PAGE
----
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An Overview of the NASA Ames Millimeter-Wave Thermal Launch SystemThe Millimeter-Wave Thermal Launch System (MTLS) is a beamed-energy propulsion concept being designed at NASA Ames Research Center. This effort is in response to the NASA Office of the Chief Technologist s announcement of the Ride the Light program. Our objective is to produce a design that goes beyond the feasibility analysis level of previous studies and provides a solid foundation for low cost access to space. The MTLS is designed to place a 500 lb payload into Low Earth Orbit (LEO) two times a day. This frequent launch, small payload niche is well suited for the particular advantages and constraints of beamed-energy propulsion, and has the potential to drastically increase access to space by reducing the cost per kilogram of placing payloads into LEO. This paper summarizes the findings of the MTLS study. The chemical rocket engine is in principle a simple device. It acts by releasing the chemical energy stored in propellants such as hydrogen and oxygen through combustion, then converting that thermal energy into kinetic energy by expansion through a nozzle. As such, it is fundamentally limited by the energy released in combustion reactions and the molecular weight of the products of those reactions. The highest performing conventional propellant combination, liquid oxygen and liquid hydrogen, can produce vacuum specific impulses of around 450 seconds. The design space of current launch vehicles (which tend to be large, multi-stage, and expendable) are defined by these limitations. An entirely new approach may be necessary in order to enable future launch vehicles of radically improved capabilities. Beamed-energy propulsion (BEP) is an alternative approach that bypasses the energy limitations of chemical propulsion. Instead of relying on a chemical reaction as the energy source, it is supplied externally via a beam of electromagnetic energy produced on the ground. In the concept examined in the MTLS, this energy is absorbed by a heat exchanger which then transfers the energy to the propellant. This decouples the energy source from the working fluid, vastly expanding the design space. For example, a launch vehicle could use only water as propellant, making it very safe and easy to handle. However, the most commonly proposed way to take advantage of this decoupling is to use pure hydrogen as the working fluid, which enables specific impulses of around 800 seconds1 if the heat exchanger material can operate at 2200 K. With such a significantly increased Isp, it may be possible to build single-stage to orbit vehicles, with enough mass margins left over to permit lower cost fabrication techniques.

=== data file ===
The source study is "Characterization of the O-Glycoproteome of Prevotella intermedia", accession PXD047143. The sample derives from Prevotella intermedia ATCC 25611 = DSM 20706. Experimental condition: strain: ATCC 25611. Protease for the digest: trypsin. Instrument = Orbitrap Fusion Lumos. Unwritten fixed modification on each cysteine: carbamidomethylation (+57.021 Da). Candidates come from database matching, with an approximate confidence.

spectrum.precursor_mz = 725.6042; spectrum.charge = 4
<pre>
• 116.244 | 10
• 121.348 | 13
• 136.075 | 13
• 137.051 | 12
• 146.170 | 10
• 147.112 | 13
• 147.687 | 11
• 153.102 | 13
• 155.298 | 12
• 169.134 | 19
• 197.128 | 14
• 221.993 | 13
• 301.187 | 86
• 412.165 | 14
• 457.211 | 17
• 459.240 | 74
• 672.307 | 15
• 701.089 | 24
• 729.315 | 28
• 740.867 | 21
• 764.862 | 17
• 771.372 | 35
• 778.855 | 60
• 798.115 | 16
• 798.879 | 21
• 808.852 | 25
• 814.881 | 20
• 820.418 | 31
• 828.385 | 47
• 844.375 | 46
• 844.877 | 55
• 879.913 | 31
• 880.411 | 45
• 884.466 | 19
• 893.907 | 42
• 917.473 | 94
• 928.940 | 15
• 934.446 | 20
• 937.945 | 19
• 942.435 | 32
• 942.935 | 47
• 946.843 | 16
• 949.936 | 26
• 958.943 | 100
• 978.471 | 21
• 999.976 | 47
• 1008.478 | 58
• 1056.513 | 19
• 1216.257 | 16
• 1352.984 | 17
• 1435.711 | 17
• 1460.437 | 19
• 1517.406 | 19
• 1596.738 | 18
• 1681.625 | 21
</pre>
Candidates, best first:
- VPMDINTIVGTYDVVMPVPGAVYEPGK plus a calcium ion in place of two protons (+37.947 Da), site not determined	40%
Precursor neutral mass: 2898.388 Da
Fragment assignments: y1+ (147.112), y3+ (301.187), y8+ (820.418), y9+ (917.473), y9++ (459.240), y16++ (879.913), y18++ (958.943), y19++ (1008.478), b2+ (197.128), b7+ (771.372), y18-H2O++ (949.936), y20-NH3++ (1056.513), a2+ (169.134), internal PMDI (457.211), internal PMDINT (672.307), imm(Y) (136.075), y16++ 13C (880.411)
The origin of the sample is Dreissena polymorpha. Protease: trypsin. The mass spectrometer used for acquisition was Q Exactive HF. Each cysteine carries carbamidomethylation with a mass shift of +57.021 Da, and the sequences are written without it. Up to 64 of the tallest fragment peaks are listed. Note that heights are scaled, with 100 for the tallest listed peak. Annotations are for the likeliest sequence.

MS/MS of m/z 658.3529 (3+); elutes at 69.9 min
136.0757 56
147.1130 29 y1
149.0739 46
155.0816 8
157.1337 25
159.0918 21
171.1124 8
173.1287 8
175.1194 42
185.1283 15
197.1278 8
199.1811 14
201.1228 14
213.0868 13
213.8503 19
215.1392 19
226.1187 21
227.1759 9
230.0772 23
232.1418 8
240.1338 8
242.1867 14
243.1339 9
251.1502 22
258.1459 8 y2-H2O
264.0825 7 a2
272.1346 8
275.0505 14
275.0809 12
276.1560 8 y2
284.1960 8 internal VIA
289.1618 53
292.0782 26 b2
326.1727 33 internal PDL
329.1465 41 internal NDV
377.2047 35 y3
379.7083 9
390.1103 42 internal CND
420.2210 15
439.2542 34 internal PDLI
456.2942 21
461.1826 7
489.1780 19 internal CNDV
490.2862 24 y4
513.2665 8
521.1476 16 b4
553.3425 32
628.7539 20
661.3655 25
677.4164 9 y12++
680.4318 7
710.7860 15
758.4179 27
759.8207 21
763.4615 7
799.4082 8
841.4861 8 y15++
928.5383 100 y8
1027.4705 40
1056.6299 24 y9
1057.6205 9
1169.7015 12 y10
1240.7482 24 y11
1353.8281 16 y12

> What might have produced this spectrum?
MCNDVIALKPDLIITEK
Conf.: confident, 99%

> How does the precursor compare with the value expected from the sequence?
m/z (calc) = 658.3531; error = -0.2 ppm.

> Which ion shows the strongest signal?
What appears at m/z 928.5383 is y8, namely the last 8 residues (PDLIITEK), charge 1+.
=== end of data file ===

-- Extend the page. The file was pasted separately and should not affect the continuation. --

Document ID
20130000009
Document Type
Conference Paper
Authors
Murakami, David
(NASA Ames Research Center Moffett Field, CA, United States)
Date Acquired
August 27, 2013
Publication Date
July 29, 2012
Subject Category
Spacecraft Propulsion And Power
Report/Patent Number
ARC-E-DAA-TN5497
ARC-E-DAA-TN5645
Meeting Information
Meeting: 48th AIAA/ASME/SAE/ASEE Joint Propulsion Conference and Exhibit
Location: Atlanta, GA
Country: United States
Start Date: July 29, 2012
End Date: August 1, 2012
Sponsors: American Inst. of Aeronautics and Astronautics, American Society of Mechanical Engineers, Society of Automotive Engineers, Inc., American Society for Electrical Engineers
Funding Number(s)
CONTRACT_GRANT: NAS2-02090
CONTRACT_GRANT: NNX09AF52A
Distribution Limits
Public
Copyright
Public Use Permitted.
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